The topos of exile has long been a focus within the study of literature. Recent work on the literature of exile (including the texts listed below) deals with the ubiquity and resulting variety of the theme and experience of exile in literature across culture and history, the particular role that exile plays in twentieth century literature, the particular role that exile plays in Jewish literature, and the distinction and relationship between inner and outer experiences of exile. As with Guillén and Said, of particular interest is the way in which the experience of exile can (to put it crudely) be both a blessing and a curse, that is, inflicting pain but also leading to new ways of thinking. To note both edges of exile is certainly not to suggest that the blessing somehow makes up for the suffering of or excuses the injustices leading to the curse but rather that both may often be part of the experience of exile as represented in the literature of exile.
In contemporary literature in the United States, Li-Young Lee writes a poetry of exile that demonstrates both of its edges. In an early poem, Lee describes how his experience of exile has permanently shaped and shaded his view of the world:
all of my visions and interpretations
depend on what I see,
and between my eyes is always
the rain, the migrant rain. (Rose, 69)
The way he sees and understands the world is clouded, dampened, by what he has been through. But it is also nourished, watered, by that as well.
In a more recent poem, he describes the experiences of exile more specifically, presenting a list of traumatic images: a child fleeing with parents, leaving behind a city “on fire,” slipping past “mobs,” moving “among . . . the numb, the haunted, the maimed, the barely alive,” and, finally, arriving in “a country at war, / with itself and anyone / who looks like you . . .” (Behind My Eyes, 66-67). These details come from his and his family’s firsthand experience, his parents leaving China just before the Cultural Revolution, then the family escaping Indonesia, where he had been born, during the rule of Sukarno, and finally arriving in the United States as refugees in the middle of the Vietnam War. At six years old, Lee was “an Asian come to a country at war with Asia” (The Winged Seed, 12). In presenting these historical images, “After the Pyre” testifies to the historical reality of exile, documenting and protesting injustices of the global twentieth century. But it also interprets that experience. “It turns out,” Lee writes, that “what keeps you alive” while fleeing into exile eventually “keeps you from living” while in exile.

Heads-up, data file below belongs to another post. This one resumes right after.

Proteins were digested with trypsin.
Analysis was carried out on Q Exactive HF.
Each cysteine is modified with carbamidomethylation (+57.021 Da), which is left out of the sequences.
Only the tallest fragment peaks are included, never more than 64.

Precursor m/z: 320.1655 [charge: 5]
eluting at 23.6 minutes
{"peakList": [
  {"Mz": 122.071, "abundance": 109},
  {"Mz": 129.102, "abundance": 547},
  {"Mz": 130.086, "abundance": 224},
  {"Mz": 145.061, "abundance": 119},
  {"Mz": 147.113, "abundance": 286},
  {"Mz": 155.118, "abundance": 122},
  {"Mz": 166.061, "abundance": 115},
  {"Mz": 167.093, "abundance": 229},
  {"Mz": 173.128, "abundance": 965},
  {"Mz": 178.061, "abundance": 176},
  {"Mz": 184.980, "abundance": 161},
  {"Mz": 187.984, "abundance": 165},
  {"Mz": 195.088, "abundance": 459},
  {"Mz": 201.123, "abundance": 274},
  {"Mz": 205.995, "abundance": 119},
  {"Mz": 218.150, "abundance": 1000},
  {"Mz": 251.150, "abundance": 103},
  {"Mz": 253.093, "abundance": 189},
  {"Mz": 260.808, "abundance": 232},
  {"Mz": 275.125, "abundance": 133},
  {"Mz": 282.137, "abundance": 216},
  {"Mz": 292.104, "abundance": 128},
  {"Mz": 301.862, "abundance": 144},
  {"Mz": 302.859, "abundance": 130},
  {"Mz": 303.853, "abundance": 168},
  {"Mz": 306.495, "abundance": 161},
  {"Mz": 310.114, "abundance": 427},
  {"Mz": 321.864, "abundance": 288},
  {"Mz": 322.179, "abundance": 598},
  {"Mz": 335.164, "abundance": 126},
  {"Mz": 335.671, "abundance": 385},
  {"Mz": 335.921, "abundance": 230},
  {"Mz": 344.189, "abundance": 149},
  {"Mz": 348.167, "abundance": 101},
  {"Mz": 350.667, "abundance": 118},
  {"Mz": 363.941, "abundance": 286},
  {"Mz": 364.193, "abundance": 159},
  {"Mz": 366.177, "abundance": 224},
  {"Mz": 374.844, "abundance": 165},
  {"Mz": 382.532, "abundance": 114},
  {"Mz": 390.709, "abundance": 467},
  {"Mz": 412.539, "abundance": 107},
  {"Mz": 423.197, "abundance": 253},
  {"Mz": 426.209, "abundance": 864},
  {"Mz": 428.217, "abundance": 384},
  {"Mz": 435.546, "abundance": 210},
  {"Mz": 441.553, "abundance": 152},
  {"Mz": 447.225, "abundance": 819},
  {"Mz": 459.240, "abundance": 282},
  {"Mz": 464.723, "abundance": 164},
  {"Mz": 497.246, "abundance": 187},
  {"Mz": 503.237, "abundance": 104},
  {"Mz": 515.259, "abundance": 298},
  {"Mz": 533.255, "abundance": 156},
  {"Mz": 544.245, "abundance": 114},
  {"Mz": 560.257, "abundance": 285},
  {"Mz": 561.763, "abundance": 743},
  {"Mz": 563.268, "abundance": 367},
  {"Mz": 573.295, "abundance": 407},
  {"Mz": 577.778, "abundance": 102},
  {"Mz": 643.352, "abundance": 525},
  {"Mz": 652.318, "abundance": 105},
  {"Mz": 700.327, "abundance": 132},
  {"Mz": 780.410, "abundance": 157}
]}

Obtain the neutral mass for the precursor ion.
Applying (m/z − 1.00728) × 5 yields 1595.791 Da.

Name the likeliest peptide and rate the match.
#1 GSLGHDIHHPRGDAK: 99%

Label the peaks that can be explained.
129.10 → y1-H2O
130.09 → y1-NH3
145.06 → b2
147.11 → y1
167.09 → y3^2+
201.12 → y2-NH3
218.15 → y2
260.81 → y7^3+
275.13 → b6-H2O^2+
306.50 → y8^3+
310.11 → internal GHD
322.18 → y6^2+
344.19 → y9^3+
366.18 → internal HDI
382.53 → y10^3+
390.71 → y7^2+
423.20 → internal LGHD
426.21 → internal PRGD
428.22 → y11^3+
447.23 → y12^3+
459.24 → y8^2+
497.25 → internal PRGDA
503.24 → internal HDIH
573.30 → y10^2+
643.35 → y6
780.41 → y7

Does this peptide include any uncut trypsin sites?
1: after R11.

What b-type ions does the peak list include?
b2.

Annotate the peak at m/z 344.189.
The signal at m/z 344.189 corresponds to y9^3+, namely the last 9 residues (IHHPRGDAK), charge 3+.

Both of these poems demonstrate the tensions of exile. While exile takes place externally, with bodies moved from place to place, it also takes place internally, shaping one’s way of seeing and being in the world. While it keeps one physically alive (as opposed to remaining behind to die), it also keeps one from fully and truly living. While it may keep one from fully and truly living, it may also allow one to discover or create new artistic and spiritual possibilities. Lest one think of Lee as a gloomy poet, I should be quick to note that, elsewhere, he celebrates life, love, joy, family, nature, art, the sacred—all that is good and beautiful. But just as those poems explicitly present the good possible in exile, so these more sorrowful ones demonstrate it simply by existing, by being beautiful, profound, well-formed, and written in exile.
The literature of exile serves many functions. It allows writers in exile to testify to loss and to create something new. It allows readers in exile to hear their own stories told, offering solidarity, comfort, hope, and validation of their experiences. The literature of exile also allows those who are not themselves presently experiencing exile in the literal or geographical sense to better understand and care about those who are.
Books by Li-Young Lee
Li-Young Lee’s books of poetry include Rose (1986), The City in Which I Love You (1990), Book of My Nights (2001), and Behind My Eyes (2008). He also has written a prose poem memoir, The Winged Seed: A Remembrance (1995), and published a collection of interviews, Breaking the Alabaster Jar: Conversations with Li-Young Lee (2006), and a volume of selected poems, From Blossoms (2007).
Bibliography on Literature and Exile
Berg, Nancy E. Exile from Exile: Israeli Writers from Iraq. Albany: State U of New York P, 1996.
Bevan, David, ed. Literature and Exile. Amsterdam: Rodopi, 1990.
Bolaño, Roberto. “Literature and Exile.” Trans. Natasha Wimmer. TheNation.com. 12 Jan. 2011. Web. 22 July 2014.
Boldor, Alexandru. “Exile as Severance.” Diss. Louisiana State University. Aug. 2005.
Damgaard, Peter. Visions in Exile: Inroads to a Counter-System of Contemporary Chinese Literature. Diss. Faculty of Humanities, University of Copenhagen, 2012.
Edwards, Robert. “Exile, Self, and Society.” Exile in Literature. Ed. María-Inés Lagos-Pope. Lewisburg: Bucknell UP, 1988. 15-31.
Englund, Axel, and Anders Olsson, ed. Languages of Exile: Migration and Multilingualism in Twentieth-Century Literature. Bern, Switzerland: Peter Lang, 2013.
Glad, John, ed. Literature in Exile. Durham: Duke UP, 1990.
Guillén, Claudio. “On the Literature of Exile and Counter-Exile.” Books Abroad 50.2 (1976): 271-280.
Gutthy, Agnieszka, ed. Exile and the Narrative/Poetic Imagination. Newcastle upon Tyne, UK: Cambridge Scholars, 2010.
Ingleheart, Jennifer, ed. Two Thousand Years of Solitude: Exile After Ovid. Oxford: Oxford UP, 2011.
Lagos-Pope, María-Inés, ed. Exile in Literature. Lewisburg: Bucknell UP, 1988.
Rosenfeld, Alvin H. The Writer Uprooted: Contemporary Jewish Exile Literature. Bloomington: Indiana UP, 2008.
Said, Edward. Reflections on Exile and Other Essays. Cambridge, MA: Harvard UP, 2000.
Simpson, John, ed. The Oxford Book of Exile. Oxford: Oxford UP, 1995.
Sculpture of Enée et Anchise by Pierre Lepautre (1697); photo by Miniwark (2006).
Poster commemorating Edward Said; photo by Justin McIntosh (2004).